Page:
On cross-examination, the victim admitted that she had first told her mother about the episode and then told her mother that she had "made-up" the story. However, the victim persisted the events did in fact take place.

The victim further testified that sexual encounters took place more than one time. They occurred in the bathroom and in the victim's room while her mother was asleep in the daytime and her brother was outside playing. She did not cry during these encounters, but she did vomit.

Officer Donzaleigh Heard testified that she arrested the defendant on August 12, 1981. At the time of the defendant's arrest, he told the officer that he had had a discharge for several days. He told her that it was caused by a back strain and that the child could have caught his discharge by using his washcloth.

Dr. Robert Schoumacher testified that on August 8, 1981, he examined the victim and found discharge from her vagina and inflammation of her throat. He placed some of the discharge under a microscope and made a diagnosis of gonorrhea. His diagnosis was confirmed by the laboratory. The victim's hymen was not intact.

Julia Chadwick, keeper of the records at Lentz Health Center, testified that the clinical records reflected that on August 10, 1981, defendant was found to have gonorrhea and was treated for it. Dr. Robert Guinn testified that on August 10, 1981, he *374 treated the defendant for gonorrhea at Lentz Health Center.

Judith Kohler, psychological examiner at Christian Counseling Service, testified that the victim's mother brought the victim to the institution on October 19, 1981. As part of the analysis, Mrs. Kohler had the victim draw a picture of her family, and the victim scribbled all over her drawing of the defendant and stabbed it with a pencil.

The defendant testified that the victim addressed him as "Alex," never as "Dad," or "Daddy." After an argument with Ms. Leggs concerning the use of an automobile, the defendant left the home of Ms. Leggs for a week or two weeks in July. The defendant denied having sexual contact with the victim and testified that he was never alone with the children.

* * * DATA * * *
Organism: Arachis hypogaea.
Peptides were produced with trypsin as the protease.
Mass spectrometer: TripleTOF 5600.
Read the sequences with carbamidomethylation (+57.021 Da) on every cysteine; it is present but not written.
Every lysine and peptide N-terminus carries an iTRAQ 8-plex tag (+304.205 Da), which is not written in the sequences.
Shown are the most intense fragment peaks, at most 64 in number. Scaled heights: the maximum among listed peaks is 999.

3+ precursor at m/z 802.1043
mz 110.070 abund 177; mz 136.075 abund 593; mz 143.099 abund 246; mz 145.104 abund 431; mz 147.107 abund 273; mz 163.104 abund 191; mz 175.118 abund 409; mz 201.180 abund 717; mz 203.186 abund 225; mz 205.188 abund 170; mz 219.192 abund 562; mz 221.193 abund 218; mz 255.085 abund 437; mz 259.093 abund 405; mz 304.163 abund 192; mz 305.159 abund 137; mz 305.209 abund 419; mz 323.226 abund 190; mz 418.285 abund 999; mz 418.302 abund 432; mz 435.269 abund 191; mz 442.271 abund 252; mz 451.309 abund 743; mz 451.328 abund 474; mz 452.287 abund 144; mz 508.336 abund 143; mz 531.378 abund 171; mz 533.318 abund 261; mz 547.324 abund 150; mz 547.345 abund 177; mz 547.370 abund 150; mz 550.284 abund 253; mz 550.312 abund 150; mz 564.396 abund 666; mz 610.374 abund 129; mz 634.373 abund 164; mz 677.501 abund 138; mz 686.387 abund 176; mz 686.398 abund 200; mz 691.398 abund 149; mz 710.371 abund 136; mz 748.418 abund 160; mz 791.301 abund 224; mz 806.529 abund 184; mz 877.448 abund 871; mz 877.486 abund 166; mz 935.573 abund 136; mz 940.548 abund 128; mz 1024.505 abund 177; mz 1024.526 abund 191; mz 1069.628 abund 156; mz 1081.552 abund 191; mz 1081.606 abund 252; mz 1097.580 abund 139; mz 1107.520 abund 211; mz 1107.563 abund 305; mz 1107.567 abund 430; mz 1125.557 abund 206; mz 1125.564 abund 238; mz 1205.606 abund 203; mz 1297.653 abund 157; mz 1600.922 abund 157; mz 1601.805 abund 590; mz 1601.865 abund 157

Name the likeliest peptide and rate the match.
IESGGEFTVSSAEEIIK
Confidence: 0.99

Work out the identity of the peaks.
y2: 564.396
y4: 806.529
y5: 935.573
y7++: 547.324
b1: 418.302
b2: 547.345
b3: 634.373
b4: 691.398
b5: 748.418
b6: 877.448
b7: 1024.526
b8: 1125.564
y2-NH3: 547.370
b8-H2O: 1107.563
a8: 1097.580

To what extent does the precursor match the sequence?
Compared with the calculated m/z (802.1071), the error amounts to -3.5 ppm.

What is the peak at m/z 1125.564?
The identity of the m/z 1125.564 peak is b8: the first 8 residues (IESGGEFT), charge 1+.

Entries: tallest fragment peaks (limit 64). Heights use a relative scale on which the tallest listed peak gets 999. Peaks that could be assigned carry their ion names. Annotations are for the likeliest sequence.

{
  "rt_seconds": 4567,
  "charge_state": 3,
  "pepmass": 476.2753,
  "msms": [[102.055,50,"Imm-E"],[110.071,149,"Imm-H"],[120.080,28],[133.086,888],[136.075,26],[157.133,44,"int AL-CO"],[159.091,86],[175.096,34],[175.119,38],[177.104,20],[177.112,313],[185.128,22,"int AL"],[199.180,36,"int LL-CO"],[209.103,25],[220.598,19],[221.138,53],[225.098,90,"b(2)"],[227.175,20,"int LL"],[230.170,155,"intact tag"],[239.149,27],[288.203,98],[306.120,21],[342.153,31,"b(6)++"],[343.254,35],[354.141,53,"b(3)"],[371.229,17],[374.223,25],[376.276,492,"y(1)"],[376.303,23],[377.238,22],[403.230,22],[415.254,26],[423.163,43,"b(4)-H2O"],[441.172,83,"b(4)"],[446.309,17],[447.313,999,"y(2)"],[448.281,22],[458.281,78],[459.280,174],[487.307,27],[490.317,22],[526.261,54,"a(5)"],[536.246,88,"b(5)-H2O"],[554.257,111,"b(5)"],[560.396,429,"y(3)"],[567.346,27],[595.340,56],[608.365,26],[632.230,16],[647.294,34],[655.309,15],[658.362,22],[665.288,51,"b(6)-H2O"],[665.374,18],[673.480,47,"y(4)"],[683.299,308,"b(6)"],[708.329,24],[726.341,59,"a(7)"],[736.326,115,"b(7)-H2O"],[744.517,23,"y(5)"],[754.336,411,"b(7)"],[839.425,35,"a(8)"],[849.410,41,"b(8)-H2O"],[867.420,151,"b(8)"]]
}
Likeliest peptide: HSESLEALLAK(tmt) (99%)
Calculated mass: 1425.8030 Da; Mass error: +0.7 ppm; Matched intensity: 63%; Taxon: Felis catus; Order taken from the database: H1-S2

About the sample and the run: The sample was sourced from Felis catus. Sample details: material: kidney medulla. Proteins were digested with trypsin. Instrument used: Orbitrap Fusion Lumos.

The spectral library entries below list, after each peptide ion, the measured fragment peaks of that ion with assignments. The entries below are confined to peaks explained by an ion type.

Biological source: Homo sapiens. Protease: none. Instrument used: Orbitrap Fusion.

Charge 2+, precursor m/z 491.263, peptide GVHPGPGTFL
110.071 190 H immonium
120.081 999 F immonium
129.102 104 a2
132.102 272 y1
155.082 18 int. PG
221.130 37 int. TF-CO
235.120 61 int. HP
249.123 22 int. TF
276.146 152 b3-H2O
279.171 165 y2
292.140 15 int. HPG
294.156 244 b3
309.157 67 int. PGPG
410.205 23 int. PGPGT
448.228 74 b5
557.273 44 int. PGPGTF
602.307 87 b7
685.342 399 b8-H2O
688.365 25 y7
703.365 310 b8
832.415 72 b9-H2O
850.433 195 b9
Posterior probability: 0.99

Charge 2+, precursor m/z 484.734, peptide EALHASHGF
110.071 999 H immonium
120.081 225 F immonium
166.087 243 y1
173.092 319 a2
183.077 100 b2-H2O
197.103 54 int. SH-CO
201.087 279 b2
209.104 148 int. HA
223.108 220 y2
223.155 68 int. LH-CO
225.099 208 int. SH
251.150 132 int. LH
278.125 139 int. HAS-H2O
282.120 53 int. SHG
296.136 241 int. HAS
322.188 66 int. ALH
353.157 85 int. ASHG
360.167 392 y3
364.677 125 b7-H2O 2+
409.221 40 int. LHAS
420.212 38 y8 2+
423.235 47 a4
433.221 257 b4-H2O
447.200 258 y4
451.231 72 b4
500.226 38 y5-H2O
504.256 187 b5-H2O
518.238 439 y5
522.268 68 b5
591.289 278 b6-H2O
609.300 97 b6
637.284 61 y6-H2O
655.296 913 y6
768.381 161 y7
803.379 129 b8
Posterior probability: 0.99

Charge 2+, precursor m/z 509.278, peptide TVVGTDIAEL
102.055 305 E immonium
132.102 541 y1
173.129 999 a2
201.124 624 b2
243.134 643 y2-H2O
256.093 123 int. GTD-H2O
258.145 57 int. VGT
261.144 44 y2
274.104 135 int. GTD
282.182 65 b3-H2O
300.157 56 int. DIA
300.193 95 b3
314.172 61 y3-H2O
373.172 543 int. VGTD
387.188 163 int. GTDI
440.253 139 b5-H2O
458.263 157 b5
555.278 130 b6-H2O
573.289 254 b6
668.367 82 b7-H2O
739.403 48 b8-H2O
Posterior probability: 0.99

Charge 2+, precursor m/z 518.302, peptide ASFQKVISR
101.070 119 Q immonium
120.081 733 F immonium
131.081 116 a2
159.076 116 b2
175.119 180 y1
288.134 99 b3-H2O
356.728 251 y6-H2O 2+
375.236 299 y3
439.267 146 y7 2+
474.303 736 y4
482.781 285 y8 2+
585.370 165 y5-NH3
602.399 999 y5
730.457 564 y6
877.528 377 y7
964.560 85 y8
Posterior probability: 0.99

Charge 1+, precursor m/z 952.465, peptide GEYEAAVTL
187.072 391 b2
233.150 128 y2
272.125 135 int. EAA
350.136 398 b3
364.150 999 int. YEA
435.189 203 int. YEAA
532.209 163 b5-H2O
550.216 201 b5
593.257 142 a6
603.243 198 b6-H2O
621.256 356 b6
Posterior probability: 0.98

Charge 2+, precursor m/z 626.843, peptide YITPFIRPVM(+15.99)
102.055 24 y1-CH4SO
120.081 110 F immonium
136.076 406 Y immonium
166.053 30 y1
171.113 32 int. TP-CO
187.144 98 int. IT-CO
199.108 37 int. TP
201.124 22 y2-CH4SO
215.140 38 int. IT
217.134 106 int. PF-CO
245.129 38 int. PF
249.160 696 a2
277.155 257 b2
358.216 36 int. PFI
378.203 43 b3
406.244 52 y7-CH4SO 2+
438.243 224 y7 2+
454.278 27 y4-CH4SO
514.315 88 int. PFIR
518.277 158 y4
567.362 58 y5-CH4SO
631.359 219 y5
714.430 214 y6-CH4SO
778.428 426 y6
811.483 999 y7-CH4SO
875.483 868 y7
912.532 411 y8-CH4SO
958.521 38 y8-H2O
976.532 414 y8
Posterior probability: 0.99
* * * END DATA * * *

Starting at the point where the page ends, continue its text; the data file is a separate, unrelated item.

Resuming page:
Pursuant to a ruling of the court at the conclusion of the State's proof, the State elected to prosecute on the oral, rather than the vaginal, intrusion. The defendant argues that there was no evidence of a sexual penetration within the meaning of T.C.A. § 39-2-603 (1982). He bases this argument on the victim's testimony:

"MRS. RUBIN: Where was his private touching you? A. My private. Q. Did he put his private anywhere else Theresa? A. Yes. Q. Where? A. My mouth. Q. When he did that what happened to you? A. I throwed up."

The defendant argues that there was no evidence of even a slight intrusion as required by T.C.A. § 39-2-602(11) because the child did not use the word "in" before "my mouth." However, there is abundant testimony upon which a rational jury could infer that the defendant's penis intruded into the victim's mouth. The victim testified that she "threw up." There was expert testimony that both the victim and the defendant had gonorrhea at about the same time and that the victim's gonorrhea culture taken from her throat was positive.